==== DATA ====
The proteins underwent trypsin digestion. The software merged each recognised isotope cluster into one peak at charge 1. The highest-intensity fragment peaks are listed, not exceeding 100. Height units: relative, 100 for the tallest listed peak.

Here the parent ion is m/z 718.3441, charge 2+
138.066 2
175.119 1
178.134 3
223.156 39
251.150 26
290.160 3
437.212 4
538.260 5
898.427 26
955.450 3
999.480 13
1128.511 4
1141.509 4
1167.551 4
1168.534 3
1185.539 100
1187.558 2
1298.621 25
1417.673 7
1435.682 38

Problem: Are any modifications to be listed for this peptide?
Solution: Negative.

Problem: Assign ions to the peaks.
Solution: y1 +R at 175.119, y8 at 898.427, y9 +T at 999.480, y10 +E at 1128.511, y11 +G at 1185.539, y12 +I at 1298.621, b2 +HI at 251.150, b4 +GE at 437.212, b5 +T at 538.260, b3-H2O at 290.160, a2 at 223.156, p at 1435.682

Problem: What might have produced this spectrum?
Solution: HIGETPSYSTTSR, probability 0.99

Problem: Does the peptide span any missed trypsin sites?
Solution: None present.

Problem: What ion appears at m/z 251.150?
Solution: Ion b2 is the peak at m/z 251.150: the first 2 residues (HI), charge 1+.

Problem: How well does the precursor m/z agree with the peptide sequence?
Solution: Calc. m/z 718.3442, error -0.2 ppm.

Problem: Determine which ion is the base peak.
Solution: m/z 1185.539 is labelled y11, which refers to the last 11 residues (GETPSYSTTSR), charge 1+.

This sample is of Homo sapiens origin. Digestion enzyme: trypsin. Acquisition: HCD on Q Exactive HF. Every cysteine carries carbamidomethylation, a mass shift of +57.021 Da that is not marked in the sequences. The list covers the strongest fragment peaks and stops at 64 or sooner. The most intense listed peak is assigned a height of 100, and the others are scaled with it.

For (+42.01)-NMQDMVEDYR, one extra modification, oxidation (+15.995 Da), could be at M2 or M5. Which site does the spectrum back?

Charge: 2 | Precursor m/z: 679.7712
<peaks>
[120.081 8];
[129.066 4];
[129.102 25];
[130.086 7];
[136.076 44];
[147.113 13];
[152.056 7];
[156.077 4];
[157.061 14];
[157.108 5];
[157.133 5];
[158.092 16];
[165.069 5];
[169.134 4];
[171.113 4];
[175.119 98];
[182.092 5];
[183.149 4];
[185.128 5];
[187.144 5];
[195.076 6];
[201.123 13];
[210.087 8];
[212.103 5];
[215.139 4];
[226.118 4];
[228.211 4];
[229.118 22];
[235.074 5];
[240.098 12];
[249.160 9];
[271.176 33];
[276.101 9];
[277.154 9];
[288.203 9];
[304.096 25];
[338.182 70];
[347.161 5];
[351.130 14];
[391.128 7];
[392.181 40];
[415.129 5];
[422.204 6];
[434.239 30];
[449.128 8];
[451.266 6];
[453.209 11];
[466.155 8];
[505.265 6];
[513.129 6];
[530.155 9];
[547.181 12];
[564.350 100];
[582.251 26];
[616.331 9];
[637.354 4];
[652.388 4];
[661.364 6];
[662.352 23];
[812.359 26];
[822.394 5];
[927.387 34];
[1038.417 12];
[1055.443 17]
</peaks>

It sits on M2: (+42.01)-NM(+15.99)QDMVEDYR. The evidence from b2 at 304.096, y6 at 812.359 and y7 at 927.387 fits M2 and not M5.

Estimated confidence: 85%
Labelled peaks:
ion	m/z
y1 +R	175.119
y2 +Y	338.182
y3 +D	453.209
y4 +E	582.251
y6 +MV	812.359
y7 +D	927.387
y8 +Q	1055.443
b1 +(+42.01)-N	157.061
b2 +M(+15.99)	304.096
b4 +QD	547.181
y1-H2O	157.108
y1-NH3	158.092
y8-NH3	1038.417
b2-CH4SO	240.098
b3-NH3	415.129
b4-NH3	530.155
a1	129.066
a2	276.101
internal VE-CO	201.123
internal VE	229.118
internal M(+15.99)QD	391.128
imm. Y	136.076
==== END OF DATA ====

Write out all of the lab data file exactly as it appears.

The proteins underwent trypsin digestion. The software merged each recognised isotope cluster into one peak at charge 1. The highest-intensity fragment peaks are listed, not exceeding 100. Height units: relative, 100 for the tallest listed peak.

Here the parent ion is m/z 718.3441, charge 2+
138.066 2
175.119 1
178.134 3
223.156 39
251.150 26
290.160 3
437.212 4
538.260 5
898.427 26
955.450 3
999.480 13
1128.511 4
1141.509 4
1167.551 4
1168.534 3
1185.539 100
1187.558 2
1298.621 25
1417.673 7
1435.682 38

Problem: Are any modifications to be listed for this peptide?
Solution: Negative.

Problem: Assign ions to the peaks.
Solution: y1 +R at 175.119, y8 at 898.427, y9 +T at 999.480, y10 +E at 1128.511, y11 +G at 1185.539, y12 +I at 1298.621, b2 +HI at 251.150, b4 +GE at 437.212, b5 +T at 538.260, b3-H2O at 290.160, a2 at 223.156, p at 1435.682

Problem: What might have produced this spectrum?
Solution: HIGETPSYSTTSR, probability 0.99

Problem: Does the peptide span any missed trypsin sites?
Solution: None present.

Problem: What ion appears at m/z 251.150?
Solution: Ion b2 is the peak at m/z 251.150: the first 2 residues (HI), charge 1+.

Problem: How well does the precursor m/z agree with the peptide sequence?
Solution: Calc. m/z 718.3442, error -0.2 ppm.

Problem: Determine which ion is the base peak.
Solution: m/z 1185.539 is labelled y11, which refers to the last 11 residues (GETPSYSTTSR), charge 1+.

This sample is of Homo sapiens origin. Digestion enzyme: trypsin. Acquisition: HCD on Q Exactive HF. Every cysteine carries carbamidomethylation, a mass shift of +57.021 Da that is not marked in the sequences. The list covers the strongest fragment peaks and stops at 64 or sooner. The most intense listed peak is assigned a height of 100, and the others are scaled with it.

For (+42.01)-NMQDMVEDYR, one extra modification, oxidation (+15.995 Da), could be at M2 or M5. Which site does the spectrum back?

Charge: 2 | Precursor m/z: 679.7712
<peaks>
[120.081 8];
[129.066 4];
[129.102 25];
[130.086 7];
[136.076 44];
[147.113 13];
[152.056 7];
[156.077 4];
[157.061 14];
[157.108 5];
[157.133 5];
[158.092 16];
[165.069 5];
[169.134 4];
[171.113 4];
[175.119 98];
[182.092 5];
[183.149 4];
[185.128 5];
[187.144 5];
[195.076 6];
[201.123 13];
[210.087 8];
[212.103 5];
[215.139 4];
[226.118 4];
[228.211 4];
[229.118 22];
[235.074 5];
[240.098 12];
[249.160 9];
[271.176 33];
[276.101 9];
[277.154 9];
[288.203 9];
[304.096 25];
[338.182 70];
[347.161 5];
[351.130 14];
[391.128 7];
[392.181 40];
[415.129 5];
[422.204 6];
[434.239 30];
[449.128 8];
[451.266 6];
[453.209 11];
[466.155 8];
[505.265 6];
[513.129 6];
[530.155 9];
[547.181 12];
[564.350 100];
[582.251 26];
[616.331 9];
[637.354 4];
[652.388 4];
[661.364 6];
[662.352 23];
[812.359 26];
[822.394 5];
[927.387 34];
[1038.417 12];
[1055.443 17]
</peaks>

It sits on M2: (+42.01)-NM(+15.99)QDMVEDYR. The evidence from b2 at 304.096, y6 at 812.359 and y7 at 927.387 fits M2 and not M5.

Estimated confidence: 85%
Labelled peaks:
ion	m/z
y1 +R	175.119
y2 +Y	338.182
y3 +D	453.209
y4 +E	582.251
y6 +MV	812.359
y7 +D	927.387
y8 +Q	1055.443
b1 +(+42.01)-N	157.061
b2 +M(+15.99)	304.096
b4 +QD	547.181
y1-H2O	157.108
y1-NH3	158.092
y8-NH3	1038.417
b2-CH4SO	240.098
b3-NH3	415.129
b4-NH3	530.155
a1	129.066
a2	276.101
internal VE-CO	201.123
internal VE	229.118
internal M(+15.99)QD	391.128
imm. Y	136.076